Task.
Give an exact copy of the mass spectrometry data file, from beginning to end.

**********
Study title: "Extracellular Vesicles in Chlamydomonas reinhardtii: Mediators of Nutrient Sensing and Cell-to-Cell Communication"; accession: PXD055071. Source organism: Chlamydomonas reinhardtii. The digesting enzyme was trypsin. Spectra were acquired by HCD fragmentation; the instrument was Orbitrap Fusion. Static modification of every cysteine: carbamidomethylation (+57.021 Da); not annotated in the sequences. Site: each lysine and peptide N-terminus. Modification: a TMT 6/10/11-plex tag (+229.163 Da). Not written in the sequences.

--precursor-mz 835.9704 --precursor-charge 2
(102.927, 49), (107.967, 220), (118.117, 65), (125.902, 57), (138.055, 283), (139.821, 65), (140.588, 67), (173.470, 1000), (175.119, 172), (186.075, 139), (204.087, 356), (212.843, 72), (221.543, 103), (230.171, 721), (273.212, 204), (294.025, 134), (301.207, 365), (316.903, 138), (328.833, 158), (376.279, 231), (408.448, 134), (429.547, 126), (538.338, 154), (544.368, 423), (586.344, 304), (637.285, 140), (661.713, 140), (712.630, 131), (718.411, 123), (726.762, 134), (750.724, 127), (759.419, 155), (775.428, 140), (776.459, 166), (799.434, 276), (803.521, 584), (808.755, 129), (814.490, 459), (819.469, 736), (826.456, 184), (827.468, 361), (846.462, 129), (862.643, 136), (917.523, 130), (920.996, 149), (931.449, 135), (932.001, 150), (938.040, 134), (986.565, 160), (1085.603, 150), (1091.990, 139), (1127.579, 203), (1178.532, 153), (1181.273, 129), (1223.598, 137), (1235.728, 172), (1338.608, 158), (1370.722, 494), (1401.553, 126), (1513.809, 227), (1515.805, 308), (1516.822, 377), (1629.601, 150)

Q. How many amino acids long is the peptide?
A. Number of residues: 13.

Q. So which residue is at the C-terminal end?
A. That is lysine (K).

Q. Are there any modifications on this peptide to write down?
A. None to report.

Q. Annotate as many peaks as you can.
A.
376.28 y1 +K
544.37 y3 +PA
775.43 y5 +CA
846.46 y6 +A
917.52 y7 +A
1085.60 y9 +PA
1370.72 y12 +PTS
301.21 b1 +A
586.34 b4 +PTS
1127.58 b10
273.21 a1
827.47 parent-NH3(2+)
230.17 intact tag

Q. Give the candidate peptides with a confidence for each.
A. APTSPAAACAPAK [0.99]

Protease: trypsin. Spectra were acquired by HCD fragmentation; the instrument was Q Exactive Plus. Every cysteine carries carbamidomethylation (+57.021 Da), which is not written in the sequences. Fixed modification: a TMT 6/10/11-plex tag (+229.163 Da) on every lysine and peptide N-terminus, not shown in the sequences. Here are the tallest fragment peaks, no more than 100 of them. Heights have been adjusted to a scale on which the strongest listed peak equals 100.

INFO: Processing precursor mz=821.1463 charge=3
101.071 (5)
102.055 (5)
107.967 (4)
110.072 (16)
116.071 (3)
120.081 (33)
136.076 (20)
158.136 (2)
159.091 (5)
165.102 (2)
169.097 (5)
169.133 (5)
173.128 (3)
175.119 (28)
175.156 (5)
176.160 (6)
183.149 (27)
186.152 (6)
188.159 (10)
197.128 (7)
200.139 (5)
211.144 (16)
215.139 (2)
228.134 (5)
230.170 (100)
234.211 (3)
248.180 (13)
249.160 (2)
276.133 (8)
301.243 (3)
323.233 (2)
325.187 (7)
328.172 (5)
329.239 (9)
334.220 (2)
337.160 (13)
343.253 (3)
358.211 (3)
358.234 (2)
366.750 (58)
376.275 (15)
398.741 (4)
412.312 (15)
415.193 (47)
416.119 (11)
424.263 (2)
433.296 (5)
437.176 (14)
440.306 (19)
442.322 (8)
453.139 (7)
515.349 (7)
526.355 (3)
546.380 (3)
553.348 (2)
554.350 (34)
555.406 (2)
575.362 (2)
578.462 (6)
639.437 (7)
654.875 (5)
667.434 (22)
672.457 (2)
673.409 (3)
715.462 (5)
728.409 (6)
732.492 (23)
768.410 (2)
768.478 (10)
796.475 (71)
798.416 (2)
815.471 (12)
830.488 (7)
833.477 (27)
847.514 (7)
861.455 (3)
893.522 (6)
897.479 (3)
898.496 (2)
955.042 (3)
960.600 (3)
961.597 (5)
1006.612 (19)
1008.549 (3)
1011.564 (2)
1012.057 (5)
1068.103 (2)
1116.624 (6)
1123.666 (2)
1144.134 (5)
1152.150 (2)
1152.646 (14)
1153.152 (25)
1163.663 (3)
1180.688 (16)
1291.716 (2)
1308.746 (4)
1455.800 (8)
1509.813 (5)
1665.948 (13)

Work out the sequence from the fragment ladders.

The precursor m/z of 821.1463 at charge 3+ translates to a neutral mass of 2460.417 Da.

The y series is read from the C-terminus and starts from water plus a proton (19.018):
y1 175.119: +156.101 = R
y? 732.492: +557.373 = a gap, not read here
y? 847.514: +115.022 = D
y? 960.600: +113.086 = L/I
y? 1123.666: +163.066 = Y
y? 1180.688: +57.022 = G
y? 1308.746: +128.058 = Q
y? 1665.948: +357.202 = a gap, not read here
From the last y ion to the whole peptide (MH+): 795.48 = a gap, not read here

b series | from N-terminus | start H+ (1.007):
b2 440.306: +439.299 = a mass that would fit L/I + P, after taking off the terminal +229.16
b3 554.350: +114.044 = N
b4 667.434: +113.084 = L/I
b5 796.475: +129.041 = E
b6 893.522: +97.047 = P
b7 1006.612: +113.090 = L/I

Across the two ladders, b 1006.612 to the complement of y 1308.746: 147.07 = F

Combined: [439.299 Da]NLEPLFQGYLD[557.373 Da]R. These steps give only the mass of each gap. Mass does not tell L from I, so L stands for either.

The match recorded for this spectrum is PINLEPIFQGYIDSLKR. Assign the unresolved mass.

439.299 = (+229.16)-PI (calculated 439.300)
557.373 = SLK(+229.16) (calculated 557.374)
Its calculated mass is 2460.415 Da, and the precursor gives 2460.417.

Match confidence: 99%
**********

Study title: "Extracellular Vesicles in Chlamydomonas reinhardtii: Mediators of Nutrient Sensing and Cell-to-Cell Communication"; accession: PXD055071. Source organism: Chlamydomonas reinhardtii. The digesting enzyme was trypsin. Spectra were acquired by HCD fragmentation; the instrument was Orbitrap Fusion. Static modification of every cysteine: carbamidomethylation (+57.021 Da); not annotated in the sequences. Site: each lysine and peptide N-terminus. Modification: a TMT 6/10/11-plex tag (+229.163 Da). Not written in the sequences.

--precursor-mz 835.9704 --precursor-charge 2
(102.927, 49), (107.967, 220), (118.117, 65), (125.902, 57), (138.055, 283), (139.821, 65), (140.588, 67), (173.470, 1000), (175.119, 172), (186.075, 139), (204.087, 356), (212.843, 72), (221.543, 103), (230.171, 721), (273.212, 204), (294.025, 134), (301.207, 365), (316.903, 138), (328.833, 158), (376.279, 231), (408.448, 134), (429.547, 126), (538.338, 154), (544.368, 423), (586.344, 304), (637.285, 140), (661.713, 140), (712.630, 131), (718.411, 123), (726.762, 134), (750.724, 127), (759.419, 155), (775.428, 140), (776.459, 166), (799.434, 276), (803.521, 584), (808.755, 129), (814.490, 459), (819.469, 736), (826.456, 184), (827.468, 361), (846.462, 129), (862.643, 136), (917.523, 130), (920.996, 149), (931.449, 135), (932.001, 150), (938.040, 134), (986.565, 160), (1085.603, 150), (1091.990, 139), (1127.579, 203), (1178.532, 153), (1181.273, 129), (1223.598, 137), (1235.728, 172), (1338.608, 158), (1370.722, 494), (1401.553, 126), (1513.809, 227), (1515.805, 308), (1516.822, 377), (1629.601, 150)

Q. How many amino acids long is the peptide?
A. Number of residues: 13.

Q. So which residue is at the C-terminal end?
A. That is lysine (K).

Q. Are there any modifications on this peptide to write down?
A. None to report.

Q. Annotate as many peaks as you can.
A.
376.28 y1 +K
544.37 y3 +PA
775.43 y5 +CA
846.46 y6 +A
917.52 y7 +A
1085.60 y9 +PA
1370.72 y12 +PTS
301.21 b1 +A
586.34 b4 +PTS
1127.58 b10
273.21 a1
827.47 parent-NH3(2+)
230.17 intact tag

Q. Give the candidate peptides with a confidence for each.
A. APTSPAAACAPAK [0.99]

Protease: trypsin. Spectra were acquired by HCD fragmentation; the instrument was Q Exactive Plus. Every cysteine carries carbamidomethylation (+57.021 Da), which is not written in the sequences. Fixed modification: a TMT 6/10/11-plex tag (+229.163 Da) on every lysine and peptide N-terminus, not shown in the sequences. Here are the tallest fragment peaks, no more than 100 of them. Heights have been adjusted to a scale on which the strongest listed peak equals 100.

INFO: Processing precursor mz=821.1463 charge=3
101.071 (5)
102.055 (5)
107.967 (4)
110.072 (16)
116.071 (3)
120.081 (33)
136.076 (20)
158.136 (2)
159.091 (5)
165.102 (2)
169.097 (5)
169.133 (5)
173.128 (3)
175.119 (28)
175.156 (5)
176.160 (6)
183.149 (27)
186.152 (6)
188.159 (10)
197.128 (7)
200.139 (5)
211.144 (16)
215.139 (2)
228.134 (5)
230.170 (100)
234.211 (3)
248.180 (13)
249.160 (2)
276.133 (8)
301.243 (3)
323.233 (2)
325.187 (7)
328.172 (5)
329.239 (9)
334.220 (2)
337.160 (13)
343.253 (3)
358.211 (3)
358.234 (2)
366.750 (58)
376.275 (15)
398.741 (4)
412.312 (15)
415.193 (47)
416.119 (11)
424.263 (2)
433.296 (5)
437.176 (14)
440.306 (19)
442.322 (8)
453.139 (7)
515.349 (7)
526.355 (3)
546.380 (3)
553.348 (2)
554.350 (34)
555.406 (2)
575.362 (2)
578.462 (6)
639.437 (7)
654.875 (5)
667.434 (22)
672.457 (2)
673.409 (3)
715.462 (5)
728.409 (6)
732.492 (23)
768.410 (2)
768.478 (10)
796.475 (71)
798.416 (2)
815.471 (12)
830.488 (7)
833.477 (27)
847.514 (7)
861.455 (3)
893.522 (6)
897.479 (3)
898.496 (2)
955.042 (3)
960.600 (3)
961.597 (5)
1006.612 (19)
1008.549 (3)
1011.564 (2)
1012.057 (5)
1068.103 (2)
1116.624 (6)
1123.666 (2)
1144.134 (5)
1152.150 (2)
1152.646 (14)
1153.152 (25)
1163.663 (3)
1180.688 (16)
1291.716 (2)
1308.746 (4)
1455.800 (8)
1509.813 (5)
1665.948 (13)

Work out the sequence from the fragment ladders.

The precursor m/z of 821.1463 at charge 3+ translates to a neutral mass of 2460.417 Da.

The y series is read from the C-terminus and starts from water plus a proton (19.018):
y1 175.119: +156.101 = R
y? 732.492: +557.373 = a gap, not read here
y? 847.514: +115.022 = D
y? 960.600: +113.086 = L/I
y? 1123.666: +163.066 = Y
y? 1180.688: +57.022 = G
y? 1308.746: +128.058 = Q
y? 1665.948: +357.202 = a gap, not read here
From the last y ion to the whole peptide (MH+): 795.48 = a gap, not read here

b series | from N-terminus | start H+ (1.007):
b2 440.306: +439.299 = a mass that would fit L/I + P, after taking off the terminal +229.16
b3 554.350: +114.044 = N
b4 667.434: +113.084 = L/I
b5 796.475: +129.041 = E
b6 893.522: +97.047 = P
b7 1006.612: +113.090 = L/I

Across the two ladders, b 1006.612 to the complement of y 1308.746: 147.07 = F

Combined: [439.299 Da]NLEPLFQGYLD[557.373 Da]R. These steps give only the mass of each gap. Mass does not tell L from I, so L stands for either.

The match recorded for this spectrum is PINLEPIFQGYIDSLKR. Assign the unresolved mass.

439.299 = (+229.16)-PI (calculated 439.300)
557.373 = SLK(+229.16) (calculated 557.374)
Its calculated mass is 2460.415 Da, and the precursor gives 2460.417.

Match confidence: 99%